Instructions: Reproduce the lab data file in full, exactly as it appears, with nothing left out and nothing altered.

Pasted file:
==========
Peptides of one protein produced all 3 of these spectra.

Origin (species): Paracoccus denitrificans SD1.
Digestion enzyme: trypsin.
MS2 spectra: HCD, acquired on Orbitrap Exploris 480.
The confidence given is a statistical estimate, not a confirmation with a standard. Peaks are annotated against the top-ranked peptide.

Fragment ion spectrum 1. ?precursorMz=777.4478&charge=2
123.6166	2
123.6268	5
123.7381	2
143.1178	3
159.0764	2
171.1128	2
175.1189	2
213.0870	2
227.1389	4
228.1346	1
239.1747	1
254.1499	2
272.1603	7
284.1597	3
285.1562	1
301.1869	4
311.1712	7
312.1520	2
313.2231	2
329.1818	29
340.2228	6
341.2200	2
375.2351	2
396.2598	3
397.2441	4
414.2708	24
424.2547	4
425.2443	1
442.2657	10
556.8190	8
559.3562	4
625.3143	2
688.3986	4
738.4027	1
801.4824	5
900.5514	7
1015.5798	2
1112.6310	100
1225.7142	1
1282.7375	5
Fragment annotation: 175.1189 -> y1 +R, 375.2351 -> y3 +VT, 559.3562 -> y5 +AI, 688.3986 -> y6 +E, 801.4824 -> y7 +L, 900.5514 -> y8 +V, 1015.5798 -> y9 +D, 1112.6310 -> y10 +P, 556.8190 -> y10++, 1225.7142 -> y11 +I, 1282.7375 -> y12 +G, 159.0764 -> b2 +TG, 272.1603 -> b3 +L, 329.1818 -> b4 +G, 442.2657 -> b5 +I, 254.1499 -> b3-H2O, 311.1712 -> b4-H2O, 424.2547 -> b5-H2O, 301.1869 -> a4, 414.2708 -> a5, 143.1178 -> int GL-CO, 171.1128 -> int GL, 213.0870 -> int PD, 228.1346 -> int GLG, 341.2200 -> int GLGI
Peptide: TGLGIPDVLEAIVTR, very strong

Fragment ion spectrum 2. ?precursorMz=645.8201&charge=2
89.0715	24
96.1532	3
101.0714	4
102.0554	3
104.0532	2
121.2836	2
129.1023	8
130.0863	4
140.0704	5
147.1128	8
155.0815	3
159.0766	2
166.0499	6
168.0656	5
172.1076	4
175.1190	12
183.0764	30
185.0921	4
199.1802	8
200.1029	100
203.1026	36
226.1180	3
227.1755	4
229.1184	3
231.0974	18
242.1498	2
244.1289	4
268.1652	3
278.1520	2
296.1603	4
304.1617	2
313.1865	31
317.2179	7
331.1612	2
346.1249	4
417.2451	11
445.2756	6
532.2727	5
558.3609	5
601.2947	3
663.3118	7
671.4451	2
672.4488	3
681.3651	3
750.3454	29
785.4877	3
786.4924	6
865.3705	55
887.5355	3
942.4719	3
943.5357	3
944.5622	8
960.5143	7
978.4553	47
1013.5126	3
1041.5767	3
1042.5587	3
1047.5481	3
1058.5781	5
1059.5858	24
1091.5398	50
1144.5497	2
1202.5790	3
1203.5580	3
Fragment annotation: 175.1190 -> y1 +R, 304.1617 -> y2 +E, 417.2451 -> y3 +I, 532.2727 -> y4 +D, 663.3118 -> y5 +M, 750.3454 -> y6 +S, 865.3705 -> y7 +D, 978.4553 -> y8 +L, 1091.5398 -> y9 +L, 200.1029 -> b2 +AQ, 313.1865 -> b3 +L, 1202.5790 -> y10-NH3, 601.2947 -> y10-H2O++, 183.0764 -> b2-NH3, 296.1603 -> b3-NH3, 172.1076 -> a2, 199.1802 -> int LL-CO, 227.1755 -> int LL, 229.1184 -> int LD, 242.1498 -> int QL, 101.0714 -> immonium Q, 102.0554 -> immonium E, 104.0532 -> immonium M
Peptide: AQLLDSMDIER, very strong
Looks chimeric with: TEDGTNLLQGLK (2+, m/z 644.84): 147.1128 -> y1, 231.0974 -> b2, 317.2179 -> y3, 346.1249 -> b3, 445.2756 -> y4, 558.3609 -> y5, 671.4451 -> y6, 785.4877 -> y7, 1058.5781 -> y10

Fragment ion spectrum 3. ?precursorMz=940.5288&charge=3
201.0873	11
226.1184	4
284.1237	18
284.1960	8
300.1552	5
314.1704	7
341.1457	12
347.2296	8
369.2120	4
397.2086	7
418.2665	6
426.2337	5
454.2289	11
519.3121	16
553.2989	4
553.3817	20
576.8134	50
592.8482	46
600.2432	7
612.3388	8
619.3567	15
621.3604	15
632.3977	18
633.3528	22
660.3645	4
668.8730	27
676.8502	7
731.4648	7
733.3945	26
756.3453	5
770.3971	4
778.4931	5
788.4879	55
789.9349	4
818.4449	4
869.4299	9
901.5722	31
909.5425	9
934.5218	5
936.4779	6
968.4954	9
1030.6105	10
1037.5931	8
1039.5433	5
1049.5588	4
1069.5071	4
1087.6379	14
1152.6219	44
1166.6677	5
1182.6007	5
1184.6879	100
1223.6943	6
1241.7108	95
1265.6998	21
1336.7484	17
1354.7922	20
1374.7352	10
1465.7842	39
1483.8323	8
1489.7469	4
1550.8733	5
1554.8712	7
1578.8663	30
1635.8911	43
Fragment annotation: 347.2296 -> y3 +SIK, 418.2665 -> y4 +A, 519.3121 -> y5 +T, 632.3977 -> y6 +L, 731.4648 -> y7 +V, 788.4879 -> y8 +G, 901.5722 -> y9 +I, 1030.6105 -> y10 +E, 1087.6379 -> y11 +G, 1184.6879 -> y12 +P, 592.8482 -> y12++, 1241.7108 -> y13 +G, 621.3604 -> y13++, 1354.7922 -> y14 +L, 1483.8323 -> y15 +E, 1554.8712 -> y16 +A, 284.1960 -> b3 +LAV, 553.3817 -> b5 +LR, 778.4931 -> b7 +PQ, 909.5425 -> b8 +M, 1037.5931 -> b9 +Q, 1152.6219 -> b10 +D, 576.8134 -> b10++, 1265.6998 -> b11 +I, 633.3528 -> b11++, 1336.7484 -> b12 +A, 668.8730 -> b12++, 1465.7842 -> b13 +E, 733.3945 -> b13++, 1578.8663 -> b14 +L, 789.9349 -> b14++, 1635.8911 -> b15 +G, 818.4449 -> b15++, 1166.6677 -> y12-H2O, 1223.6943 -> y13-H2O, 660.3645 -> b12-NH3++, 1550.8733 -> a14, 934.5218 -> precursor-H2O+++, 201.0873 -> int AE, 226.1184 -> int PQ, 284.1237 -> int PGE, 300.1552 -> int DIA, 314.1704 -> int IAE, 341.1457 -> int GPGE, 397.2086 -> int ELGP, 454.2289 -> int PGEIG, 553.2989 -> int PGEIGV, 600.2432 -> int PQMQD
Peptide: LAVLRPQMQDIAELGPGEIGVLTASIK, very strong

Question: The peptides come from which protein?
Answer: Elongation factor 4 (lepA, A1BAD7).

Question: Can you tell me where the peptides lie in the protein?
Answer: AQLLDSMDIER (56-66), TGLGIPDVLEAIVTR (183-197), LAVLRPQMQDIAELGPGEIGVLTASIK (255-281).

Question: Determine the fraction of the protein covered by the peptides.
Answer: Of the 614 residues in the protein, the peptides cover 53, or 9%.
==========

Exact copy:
Peptides of one protein produced all 3 of these spectra.

Origin (species): Paracoccus denitrificans SD1.
Digestion enzyme: trypsin.
MS2 spectra: HCD, acquired on Orbitrap Exploris 480.
The confidence given is a statistical estimate, not a confirmation with a standard. Peaks are annotated against the top-ranked peptide.

Fragment ion spectrum 1. ?precursorMz=777.4478&charge=2
123.6166	2
123.6268	5
123.7381	2
143.1178	3
159.0764	2
171.1128	2
175.1189	2
213.0870	2
227.1389	4
228.1346	1
239.1747	1
254.1499	2
272.1603	7
284.1597	3
285.1562	1
301.1869	4
311.1712	7
312.1520	2
313.2231	2
329.1818	29
340.2228	6
341.2200	2
375.2351	2
396.2598	3
397.2441	4
414.2708	24
424.2547	4
425.2443	1
442.2657	10
556.8190	8
559.3562	4
625.3143	2
688.3986	4
738.4027	1
801.4824	5
900.5514	7
1015.5798	2
1112.6310	100
1225.7142	1
1282.7375	5
Fragment annotation: 175.1189 -> y1 +R, 375.2351 -> y3 +VT, 559.3562 -> y5 +AI, 688.3986 -> y6 +E, 801.4824 -> y7 +L, 900.5514 -> y8 +V, 1015.5798 -> y9 +D, 1112.6310 -> y10 +P, 556.8190 -> y10++, 1225.7142 -> y11 +I, 1282.7375 -> y12 +G, 159.0764 -> b2 +TG, 272.1603 -> b3 +L, 329.1818 -> b4 +G, 442.2657 -> b5 +I, 254.1499 -> b3-H2O, 311.1712 -> b4-H2O, 424.2547 -> b5-H2O, 301.1869 -> a4, 414.2708 -> a5, 143.1178 -> int GL-CO, 171.1128 -> int GL, 213.0870 -> int PD, 228.1346 -> int GLG, 341.2200 -> int GLGI
Peptide: TGLGIPDVLEAIVTR, very strong

Fragment ion spectrum 2. ?precursorMz=645.8201&charge=2
89.0715	24
96.1532	3
101.0714	4
102.0554	3
104.0532	2
121.2836	2
129.1023	8
130.0863	4
140.0704	5
147.1128	8
155.0815	3
159.0766	2
166.0499	6
168.0656	5
172.1076	4
175.1190	12
183.0764	30
185.0921	4
199.1802	8
200.1029	100
203.1026	36
226.1180	3
227.1755	4
229.1184	3
231.0974	18
242.1498	2
244.1289	4
268.1652	3
278.1520	2
296.1603	4
304.1617	2
313.1865	31
317.2179	7
331.1612	2
346.1249	4
417.2451	11
445.2756	6
532.2727	5
558.3609	5
601.2947	3
663.3118	7
671.4451	2
672.4488	3
681.3651	3
750.3454	29
785.4877	3
786.4924	6
865.3705	55
887.5355	3
942.4719	3
943.5357	3
944.5622	8
960.5143	7
978.4553	47
1013.5126	3
1041.5767	3
1042.5587	3
1047.5481	3
1058.5781	5
1059.5858	24
1091.5398	50
1144.5497	2
1202.5790	3
1203.5580	3
Fragment annotation: 175.1190 -> y1 +R, 304.1617 -> y2 +E, 417.2451 -> y3 +I, 532.2727 -> y4 +D, 663.3118 -> y5 +M, 750.3454 -> y6 +S, 865.3705 -> y7 +D, 978.4553 -> y8 +L, 1091.5398 -> y9 +L, 200.1029 -> b2 +AQ, 313.1865 -> b3 +L, 1202.5790 -> y10-NH3, 601.2947 -> y10-H2O++, 183.0764 -> b2-NH3, 296.1603 -> b3-NH3, 172.1076 -> a2, 199.1802 -> int LL-CO, 227.1755 -> int LL, 229.1184 -> int LD, 242.1498 -> int QL, 101.0714 -> immonium Q, 102.0554 -> immonium E, 104.0532 -> immonium M
Peptide: AQLLDSMDIER, very strong
Looks chimeric with: TEDGTNLLQGLK (2+, m/z 644.84): 147.1128 -> y1, 231.0974 -> b2, 317.2179 -> y3, 346.1249 -> b3, 445.2756 -> y4, 558.3609 -> y5, 671.4451 -> y6, 785.4877 -> y7, 1058.5781 -> y10

Fragment ion spectrum 3. ?precursorMz=940.5288&charge=3
201.0873	11
226.1184	4
284.1237	18
284.1960	8
300.1552	5
314.1704	7
341.1457	12
347.2296	8
369.2120	4
397.2086	7
418.2665	6
426.2337	5
454.2289	11
519.3121	16
553.2989	4
553.3817	20
576.8134	50
592.8482	46
600.2432	7
612.3388	8
619.3567	15
621.3604	15
632.3977	18
633.3528	22
660.3645	4
668.8730	27
676.8502	7
731.4648	7
733.3945	26
756.3453	5
770.3971	4
778.4931	5
788.4879	55
789.9349	4
818.4449	4
869.4299	9
901.5722	31
909.5425	9
934.5218	5
936.4779	6
968.4954	9
1030.6105	10
1037.5931	8
1039.5433	5
1049.5588	4
1069.5071	4
1087.6379	14
1152.6219	44
1166.6677	5
1182.6007	5
1184.6879	100
1223.6943	6
1241.7108	95
1265.6998	21
1336.7484	17
1354.7922	20
1374.7352	10
1465.7842	39
1483.8323	8
1489.7469	4
1550.8733	5
1554.8712	7
1578.8663	30
1635.8911	43
Fragment annotation: 347.2296 -> y3 +SIK, 418.2665 -> y4 +A, 519.3121 -> y5 +T, 632.3977 -> y6 +L, 731.4648 -> y7 +V, 788.4879 -> y8 +G, 901.5722 -> y9 +I, 1030.6105 -> y10 +E, 1087.6379 -> y11 +G, 1184.6879 -> y12 +P, 592.8482 -> y12++, 1241.7108 -> y13 +G, 621.3604 -> y13++, 1354.7922 -> y14 +L, 1483.8323 -> y15 +E, 1554.8712 -> y16 +A, 284.1960 -> b3 +LAV, 553.3817 -> b5 +LR, 778.4931 -> b7 +PQ, 909.5425 -> b8 +M, 1037.5931 -> b9 +Q, 1152.6219 -> b10 +D, 576.8134 -> b10++, 1265.6998 -> b11 +I, 633.3528 -> b11++, 1336.7484 -> b12 +A, 668.8730 -> b12++, 1465.7842 -> b13 +E, 733.3945 -> b13++, 1578.8663 -> b14 +L, 789.9349 -> b14++, 1635.8911 -> b15 +G, 818.4449 -> b15++, 1166.6677 -> y12-H2O, 1223.6943 -> y13-H2O, 660.3645 -> b12-NH3++, 1550.8733 -> a14, 934.5218 -> precursor-H2O+++, 201.0873 -> int AE, 226.1184 -> int PQ, 284.1237 -> int PGE, 300.1552 -> int DIA, 314.1704 -> int IAE, 341.1457 -> int GPGE, 397.2086 -> int ELGP, 454.2289 -> int PGEIG, 553.2989 -> int PGEIGV, 600.2432 -> int PQMQD
Peptide: LAVLRPQMQDIAELGPGEIGVLTASIK, very strong

Question: The peptides come from which protein?
Answer: Elongation factor 4 (lepA, A1BAD7).

Question: Can you tell me where the peptides lie in the protein?
Answer: AQLLDSMDIER (56-66), TGLGIPDVLEAIVTR (183-197), LAVLRPQMQDIAELGPGEIGVLTASIK (255-281).

Question: Determine the fraction of the protein covered by the peptides.
Answer: Of the 614 residues in the protein, the peptides cover 53, or 9%.